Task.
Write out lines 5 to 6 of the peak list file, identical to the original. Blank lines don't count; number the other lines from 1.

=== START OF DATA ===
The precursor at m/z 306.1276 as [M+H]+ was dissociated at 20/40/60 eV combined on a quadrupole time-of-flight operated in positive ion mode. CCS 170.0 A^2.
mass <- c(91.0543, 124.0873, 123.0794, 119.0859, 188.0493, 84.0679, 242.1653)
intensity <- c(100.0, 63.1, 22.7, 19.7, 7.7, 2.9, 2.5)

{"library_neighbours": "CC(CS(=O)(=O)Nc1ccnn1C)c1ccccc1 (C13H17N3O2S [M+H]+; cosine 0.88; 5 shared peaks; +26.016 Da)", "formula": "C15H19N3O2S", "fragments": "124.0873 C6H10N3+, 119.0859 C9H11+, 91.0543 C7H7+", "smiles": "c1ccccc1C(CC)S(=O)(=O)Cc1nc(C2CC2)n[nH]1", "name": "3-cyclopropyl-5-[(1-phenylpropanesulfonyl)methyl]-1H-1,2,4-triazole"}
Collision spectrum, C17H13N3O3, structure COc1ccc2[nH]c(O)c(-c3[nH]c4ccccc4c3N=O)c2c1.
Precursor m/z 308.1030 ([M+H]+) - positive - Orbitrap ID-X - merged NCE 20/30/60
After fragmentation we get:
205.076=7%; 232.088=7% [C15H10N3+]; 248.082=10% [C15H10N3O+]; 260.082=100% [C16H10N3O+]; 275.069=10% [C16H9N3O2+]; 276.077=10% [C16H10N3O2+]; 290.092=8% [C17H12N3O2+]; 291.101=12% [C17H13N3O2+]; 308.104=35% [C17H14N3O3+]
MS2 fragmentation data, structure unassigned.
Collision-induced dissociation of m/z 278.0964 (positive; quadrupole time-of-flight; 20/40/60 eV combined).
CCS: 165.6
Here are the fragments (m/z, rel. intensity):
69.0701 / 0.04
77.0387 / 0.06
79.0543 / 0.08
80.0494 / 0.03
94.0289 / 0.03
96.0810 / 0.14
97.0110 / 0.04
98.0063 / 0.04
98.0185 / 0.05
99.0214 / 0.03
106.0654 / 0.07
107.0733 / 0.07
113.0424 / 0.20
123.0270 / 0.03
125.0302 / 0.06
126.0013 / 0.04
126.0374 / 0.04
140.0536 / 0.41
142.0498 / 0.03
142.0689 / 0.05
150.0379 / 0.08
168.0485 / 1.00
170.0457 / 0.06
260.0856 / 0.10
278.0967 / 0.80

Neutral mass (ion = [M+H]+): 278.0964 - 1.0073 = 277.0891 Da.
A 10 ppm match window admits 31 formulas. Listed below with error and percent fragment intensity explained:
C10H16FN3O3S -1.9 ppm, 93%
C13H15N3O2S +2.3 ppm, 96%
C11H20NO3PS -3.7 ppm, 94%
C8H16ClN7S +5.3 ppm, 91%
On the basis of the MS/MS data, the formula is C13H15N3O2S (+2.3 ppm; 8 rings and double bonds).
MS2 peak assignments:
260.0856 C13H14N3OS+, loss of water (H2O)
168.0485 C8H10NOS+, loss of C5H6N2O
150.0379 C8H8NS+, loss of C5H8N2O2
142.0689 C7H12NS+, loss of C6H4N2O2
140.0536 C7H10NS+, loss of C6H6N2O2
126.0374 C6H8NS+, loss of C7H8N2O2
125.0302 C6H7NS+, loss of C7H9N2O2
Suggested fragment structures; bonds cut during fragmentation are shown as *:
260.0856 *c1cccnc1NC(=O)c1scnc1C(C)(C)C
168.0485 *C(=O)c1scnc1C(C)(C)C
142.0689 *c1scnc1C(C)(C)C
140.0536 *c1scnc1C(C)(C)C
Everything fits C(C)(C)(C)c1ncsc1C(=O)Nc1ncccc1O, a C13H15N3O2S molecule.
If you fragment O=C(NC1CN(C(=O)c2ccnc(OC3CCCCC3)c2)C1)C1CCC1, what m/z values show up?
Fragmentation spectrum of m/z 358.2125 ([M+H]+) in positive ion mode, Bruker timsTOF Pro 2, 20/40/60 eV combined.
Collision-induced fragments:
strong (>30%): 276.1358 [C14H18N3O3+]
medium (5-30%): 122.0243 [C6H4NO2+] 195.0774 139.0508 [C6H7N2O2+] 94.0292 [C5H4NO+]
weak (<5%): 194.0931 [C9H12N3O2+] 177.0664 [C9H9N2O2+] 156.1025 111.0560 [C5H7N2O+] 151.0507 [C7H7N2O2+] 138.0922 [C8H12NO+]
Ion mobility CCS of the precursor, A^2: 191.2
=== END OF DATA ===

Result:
Collision spectrum, C17H13N3O3, structure COc1ccc2[nH]c(O)c(-c3[nH]c4ccccc4c3N=O)c2c1.
Precursor m/z 308.1030 ([M+H]+) - positive - Orbitrap ID-X - merged NCE 20/30/60